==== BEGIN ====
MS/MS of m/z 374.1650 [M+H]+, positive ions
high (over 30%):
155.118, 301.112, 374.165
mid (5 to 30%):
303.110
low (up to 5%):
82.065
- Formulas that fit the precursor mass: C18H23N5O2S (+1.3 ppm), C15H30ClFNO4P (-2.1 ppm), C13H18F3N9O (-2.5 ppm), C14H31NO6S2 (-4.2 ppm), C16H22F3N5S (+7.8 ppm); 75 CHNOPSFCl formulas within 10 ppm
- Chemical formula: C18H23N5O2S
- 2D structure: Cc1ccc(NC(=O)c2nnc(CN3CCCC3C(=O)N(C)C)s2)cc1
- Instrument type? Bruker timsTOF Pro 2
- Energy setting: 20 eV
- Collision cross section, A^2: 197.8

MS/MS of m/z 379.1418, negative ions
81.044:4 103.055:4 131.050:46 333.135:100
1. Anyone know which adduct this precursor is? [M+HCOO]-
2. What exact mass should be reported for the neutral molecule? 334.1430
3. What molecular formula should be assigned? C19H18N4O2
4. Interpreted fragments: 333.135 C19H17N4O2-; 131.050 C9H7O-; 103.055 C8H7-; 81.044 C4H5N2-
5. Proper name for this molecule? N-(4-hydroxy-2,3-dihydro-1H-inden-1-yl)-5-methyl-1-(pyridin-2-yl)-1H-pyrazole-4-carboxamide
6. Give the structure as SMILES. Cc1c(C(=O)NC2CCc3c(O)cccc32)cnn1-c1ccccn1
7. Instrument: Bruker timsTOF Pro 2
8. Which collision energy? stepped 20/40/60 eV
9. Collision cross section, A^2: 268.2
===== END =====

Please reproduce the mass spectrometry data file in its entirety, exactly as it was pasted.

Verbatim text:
MS/MS of m/z 374.1650 [M+H]+, positive ions
high (over 30%):
155.118, 301.112, 374.165
mid (5 to 30%):
303.110
low (up to 5%):
82.065
- Formulas that fit the precursor mass: C18H23N5O2S (+1.3 ppm), C15H30ClFNO4P (-2.1 ppm), C13H18F3N9O (-2.5 ppm), C14H31NO6S2 (-4.2 ppm), C16H22F3N5S (+7.8 ppm); 75 CHNOPSFCl formulas within 10 ppm
- Chemical formula: C18H23N5O2S
- 2D structure: Cc1ccc(NC(=O)c2nnc(CN3CCCC3C(=O)N(C)C)s2)cc1
- Instrument type? Bruker timsTOF Pro 2
- Energy setting: 20 eV
- Collision cross section, A^2: 197.8

MS/MS of m/z 379.1418, negative ions
81.044:4 103.055:4 131.050:46 333.135:100
1. Anyone know which adduct this precursor is? [M+HCOO]-
2. What exact mass should be reported for the neutral molecule? 334.1430
3. What molecular formula should be assigned? C19H18N4O2
4. Interpreted fragments: 333.135 C19H17N4O2-; 131.050 C9H7O-; 103.055 C8H7-; 81.044 C4H5N2-
5. Proper name for this molecule? N-(4-hydroxy-2,3-dihydro-1H-inden-1-yl)-5-methyl-1-(pyridin-2-yl)-1H-pyrazole-4-carboxamide
6. Give the structure as SMILES. Cc1c(C(=O)NC2CCc3c(O)cccc32)cnn1-c1ccccn1
7. Instrument: Bruker timsTOF Pro 2
8. Which collision energy? stepped 20/40/60 eV
9. Collision cross section, A^2: 268.2